It’s tempting to ignore it. What doesn’t directly affect you is inconsequential, peripheral. Hardship, systematic and dehumanizing. It’s the kind of stuff that maybe pops up in your Twitter or Facebook feed, depending on whether you follow stuff like Amnesty International. So you’ll hear about it in passing, governmental repression of certain minorities, ethnic or otherwise, around the globe. You don’t like it. You definitely don’t like it. But you forget about as soon as you scroll past it.
This isn’t an indictment; it’s not meant as a guilt trip. It’s something that we all do, “we all” meaning those of us in the Global North. That’s not to say it’s OK either. There’s a balance for each of us, a balance between sympathy and action, or, broader, downright indifference or even hostility and superhero levels of tangible relief. We have to measure where we are on two separate spectrums: how we see ourselves upon this continuum and how the world perceives where we actually are upon it. The two don’t necessarily jibe.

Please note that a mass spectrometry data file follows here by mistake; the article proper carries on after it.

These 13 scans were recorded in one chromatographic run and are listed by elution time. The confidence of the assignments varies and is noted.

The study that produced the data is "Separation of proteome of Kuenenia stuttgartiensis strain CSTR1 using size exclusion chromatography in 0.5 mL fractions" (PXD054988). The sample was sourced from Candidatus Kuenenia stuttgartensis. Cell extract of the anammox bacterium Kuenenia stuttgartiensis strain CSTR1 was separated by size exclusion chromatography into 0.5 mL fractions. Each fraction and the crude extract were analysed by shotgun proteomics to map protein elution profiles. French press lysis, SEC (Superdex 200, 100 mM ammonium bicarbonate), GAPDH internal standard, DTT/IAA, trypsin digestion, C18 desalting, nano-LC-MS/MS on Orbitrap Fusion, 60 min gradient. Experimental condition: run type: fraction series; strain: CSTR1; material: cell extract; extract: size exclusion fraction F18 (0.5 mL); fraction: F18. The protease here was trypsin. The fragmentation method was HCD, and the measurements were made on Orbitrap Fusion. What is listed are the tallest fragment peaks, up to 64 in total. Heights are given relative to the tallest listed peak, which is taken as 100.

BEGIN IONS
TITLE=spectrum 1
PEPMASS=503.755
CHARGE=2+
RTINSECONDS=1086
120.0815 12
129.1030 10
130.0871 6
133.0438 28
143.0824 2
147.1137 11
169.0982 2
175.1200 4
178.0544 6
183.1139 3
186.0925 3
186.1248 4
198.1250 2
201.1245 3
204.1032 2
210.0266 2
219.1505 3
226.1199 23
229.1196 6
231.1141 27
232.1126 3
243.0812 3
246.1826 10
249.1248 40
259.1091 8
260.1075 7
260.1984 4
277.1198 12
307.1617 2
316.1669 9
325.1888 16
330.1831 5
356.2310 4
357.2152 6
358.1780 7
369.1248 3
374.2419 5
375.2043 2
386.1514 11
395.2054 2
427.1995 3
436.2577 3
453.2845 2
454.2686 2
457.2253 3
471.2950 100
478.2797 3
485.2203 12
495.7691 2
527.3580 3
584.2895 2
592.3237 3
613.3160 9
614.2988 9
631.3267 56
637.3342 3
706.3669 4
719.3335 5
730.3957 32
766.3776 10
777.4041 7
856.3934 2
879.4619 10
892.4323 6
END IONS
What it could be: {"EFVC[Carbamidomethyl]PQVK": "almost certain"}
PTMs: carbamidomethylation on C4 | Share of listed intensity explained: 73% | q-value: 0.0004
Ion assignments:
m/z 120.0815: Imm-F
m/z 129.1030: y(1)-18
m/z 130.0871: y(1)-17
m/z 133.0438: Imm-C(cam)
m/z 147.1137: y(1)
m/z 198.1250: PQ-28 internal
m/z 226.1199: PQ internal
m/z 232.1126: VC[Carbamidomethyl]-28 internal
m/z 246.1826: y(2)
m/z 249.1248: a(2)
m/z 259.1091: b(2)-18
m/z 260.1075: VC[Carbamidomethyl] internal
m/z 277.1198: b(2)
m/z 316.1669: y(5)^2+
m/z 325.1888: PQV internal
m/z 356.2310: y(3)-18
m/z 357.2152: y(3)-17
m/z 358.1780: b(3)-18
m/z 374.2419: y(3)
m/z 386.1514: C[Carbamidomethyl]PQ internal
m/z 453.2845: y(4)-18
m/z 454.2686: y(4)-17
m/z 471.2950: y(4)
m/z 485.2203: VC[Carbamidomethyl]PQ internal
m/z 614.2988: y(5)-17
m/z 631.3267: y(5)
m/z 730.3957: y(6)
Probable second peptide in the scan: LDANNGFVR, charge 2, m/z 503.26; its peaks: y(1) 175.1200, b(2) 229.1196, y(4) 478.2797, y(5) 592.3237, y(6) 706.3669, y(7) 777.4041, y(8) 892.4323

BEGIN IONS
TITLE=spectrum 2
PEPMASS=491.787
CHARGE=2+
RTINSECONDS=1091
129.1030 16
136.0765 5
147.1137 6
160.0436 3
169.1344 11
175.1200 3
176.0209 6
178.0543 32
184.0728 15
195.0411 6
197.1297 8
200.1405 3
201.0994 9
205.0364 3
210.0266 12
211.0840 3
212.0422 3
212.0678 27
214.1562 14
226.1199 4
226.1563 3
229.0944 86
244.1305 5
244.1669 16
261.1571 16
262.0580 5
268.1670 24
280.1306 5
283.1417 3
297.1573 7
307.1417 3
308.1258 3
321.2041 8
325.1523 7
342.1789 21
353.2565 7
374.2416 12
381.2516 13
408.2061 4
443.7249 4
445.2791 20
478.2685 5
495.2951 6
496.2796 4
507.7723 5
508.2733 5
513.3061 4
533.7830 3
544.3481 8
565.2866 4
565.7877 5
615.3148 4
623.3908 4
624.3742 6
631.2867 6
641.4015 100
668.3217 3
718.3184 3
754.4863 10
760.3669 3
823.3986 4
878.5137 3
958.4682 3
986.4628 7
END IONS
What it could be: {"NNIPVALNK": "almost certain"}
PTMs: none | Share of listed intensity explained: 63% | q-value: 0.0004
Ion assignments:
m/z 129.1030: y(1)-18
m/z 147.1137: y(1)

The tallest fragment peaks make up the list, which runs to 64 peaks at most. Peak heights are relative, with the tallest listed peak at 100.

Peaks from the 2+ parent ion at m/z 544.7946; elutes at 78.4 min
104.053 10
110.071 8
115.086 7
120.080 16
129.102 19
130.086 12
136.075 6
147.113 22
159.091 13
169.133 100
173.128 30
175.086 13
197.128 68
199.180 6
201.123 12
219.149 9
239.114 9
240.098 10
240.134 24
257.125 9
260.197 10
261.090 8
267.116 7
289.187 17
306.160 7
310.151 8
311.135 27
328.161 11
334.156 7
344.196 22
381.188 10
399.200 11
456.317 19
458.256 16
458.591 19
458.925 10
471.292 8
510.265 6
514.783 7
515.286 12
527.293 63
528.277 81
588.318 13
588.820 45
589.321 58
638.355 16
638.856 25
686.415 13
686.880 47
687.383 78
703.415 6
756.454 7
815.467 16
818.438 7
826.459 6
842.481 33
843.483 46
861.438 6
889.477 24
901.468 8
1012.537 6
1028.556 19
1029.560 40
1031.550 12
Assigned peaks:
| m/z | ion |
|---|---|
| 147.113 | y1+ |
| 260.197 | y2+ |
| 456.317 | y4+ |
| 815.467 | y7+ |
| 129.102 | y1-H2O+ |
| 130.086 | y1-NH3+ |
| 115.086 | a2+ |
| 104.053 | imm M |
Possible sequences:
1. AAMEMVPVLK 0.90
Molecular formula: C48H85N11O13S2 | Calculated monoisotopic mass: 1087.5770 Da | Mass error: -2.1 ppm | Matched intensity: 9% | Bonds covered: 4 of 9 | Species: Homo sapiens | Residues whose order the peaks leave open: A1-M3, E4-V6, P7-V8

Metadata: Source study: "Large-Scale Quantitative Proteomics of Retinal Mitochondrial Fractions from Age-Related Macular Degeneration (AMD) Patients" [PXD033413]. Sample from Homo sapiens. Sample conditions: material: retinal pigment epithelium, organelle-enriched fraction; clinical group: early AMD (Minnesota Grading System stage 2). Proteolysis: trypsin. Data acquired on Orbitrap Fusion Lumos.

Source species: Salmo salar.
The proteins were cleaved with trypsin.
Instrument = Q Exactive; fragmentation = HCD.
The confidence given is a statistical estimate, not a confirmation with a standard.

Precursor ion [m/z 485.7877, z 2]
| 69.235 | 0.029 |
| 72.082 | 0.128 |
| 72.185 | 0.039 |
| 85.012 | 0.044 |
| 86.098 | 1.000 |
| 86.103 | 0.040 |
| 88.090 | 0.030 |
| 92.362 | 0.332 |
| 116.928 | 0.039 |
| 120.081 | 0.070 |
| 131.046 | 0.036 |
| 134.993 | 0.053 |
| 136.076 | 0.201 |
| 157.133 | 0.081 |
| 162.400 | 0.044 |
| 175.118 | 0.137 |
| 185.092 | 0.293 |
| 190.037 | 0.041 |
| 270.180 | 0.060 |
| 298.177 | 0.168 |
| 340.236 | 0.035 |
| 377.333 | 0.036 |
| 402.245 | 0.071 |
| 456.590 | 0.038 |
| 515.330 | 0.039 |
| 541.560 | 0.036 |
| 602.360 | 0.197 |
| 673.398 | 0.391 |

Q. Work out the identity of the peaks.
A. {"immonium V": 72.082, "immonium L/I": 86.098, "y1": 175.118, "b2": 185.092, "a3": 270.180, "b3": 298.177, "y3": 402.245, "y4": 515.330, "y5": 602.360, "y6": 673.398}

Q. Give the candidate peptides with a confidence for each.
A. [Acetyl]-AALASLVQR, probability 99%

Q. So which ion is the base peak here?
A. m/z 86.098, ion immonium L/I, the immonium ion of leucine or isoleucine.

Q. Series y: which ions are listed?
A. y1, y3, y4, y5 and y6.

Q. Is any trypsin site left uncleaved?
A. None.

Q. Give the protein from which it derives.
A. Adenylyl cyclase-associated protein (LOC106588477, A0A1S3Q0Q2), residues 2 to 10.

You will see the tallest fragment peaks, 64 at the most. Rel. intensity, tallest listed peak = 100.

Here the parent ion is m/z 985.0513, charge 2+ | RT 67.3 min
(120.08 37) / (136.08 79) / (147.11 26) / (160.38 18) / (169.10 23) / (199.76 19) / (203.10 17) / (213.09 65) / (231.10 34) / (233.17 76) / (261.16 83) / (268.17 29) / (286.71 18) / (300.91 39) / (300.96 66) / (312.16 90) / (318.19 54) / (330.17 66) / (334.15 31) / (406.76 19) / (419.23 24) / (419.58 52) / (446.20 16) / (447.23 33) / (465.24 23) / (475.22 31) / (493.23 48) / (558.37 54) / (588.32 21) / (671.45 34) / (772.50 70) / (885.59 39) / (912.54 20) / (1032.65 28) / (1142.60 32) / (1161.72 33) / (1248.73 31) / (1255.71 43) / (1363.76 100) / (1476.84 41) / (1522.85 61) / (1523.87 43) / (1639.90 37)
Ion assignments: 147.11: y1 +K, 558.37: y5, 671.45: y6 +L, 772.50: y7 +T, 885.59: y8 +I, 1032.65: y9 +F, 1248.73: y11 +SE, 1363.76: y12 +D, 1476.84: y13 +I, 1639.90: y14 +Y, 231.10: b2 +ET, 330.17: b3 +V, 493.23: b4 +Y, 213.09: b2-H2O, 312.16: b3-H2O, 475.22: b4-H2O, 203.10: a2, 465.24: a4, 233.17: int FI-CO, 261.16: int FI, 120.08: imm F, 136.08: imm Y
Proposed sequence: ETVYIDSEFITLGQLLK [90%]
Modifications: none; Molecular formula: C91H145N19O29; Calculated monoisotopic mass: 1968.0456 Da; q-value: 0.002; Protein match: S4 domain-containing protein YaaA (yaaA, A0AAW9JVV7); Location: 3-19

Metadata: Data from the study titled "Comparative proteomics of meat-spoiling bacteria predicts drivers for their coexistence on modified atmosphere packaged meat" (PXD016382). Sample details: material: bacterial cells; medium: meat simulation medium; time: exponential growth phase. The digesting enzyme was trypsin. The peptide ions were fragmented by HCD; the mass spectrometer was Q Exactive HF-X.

Lafidki is putting his money where his mouth is. Or something like that. And well he should, because one could imagine the artist, real name Saphy Vong, who was “born to Cambodian parents in a Thai refugee camp” and moved from city to city as he grew up, infusing in his music a sense of displacement and a longing for identity, a connection with a home. And so he adopts the plight of “the more than 20 ethnic groups residing in Cambodia’s uplands and mountains” who are labeled as primitive, savage, wild — “derichan” means “bestial,” after all.
Derichan is a short trip at less than twenty minutes, yet Lafidki packs an insane amount of variety into these eight tracks. (He is trying to call attention to more than 20 ethnic groups, remember!) He piles polyrhythms and eclectic sources, among them field recordings taken among the Cambodian tribes, on top of each other, blending beat-heavy passages with tense ambient and electronic outbursts. The result never wavers in intensity or focus, demanding strict attention and an ear for imagination as Lafidki casts narrative and subject into stark relief. You’re right there, the whole time, with him in Cambodia, among the population, experiencing existence and discord in all its flawed reality.
Lafidki compels your focus. What you do with what you get out of it is on you. But Saphy Vong’s done his part.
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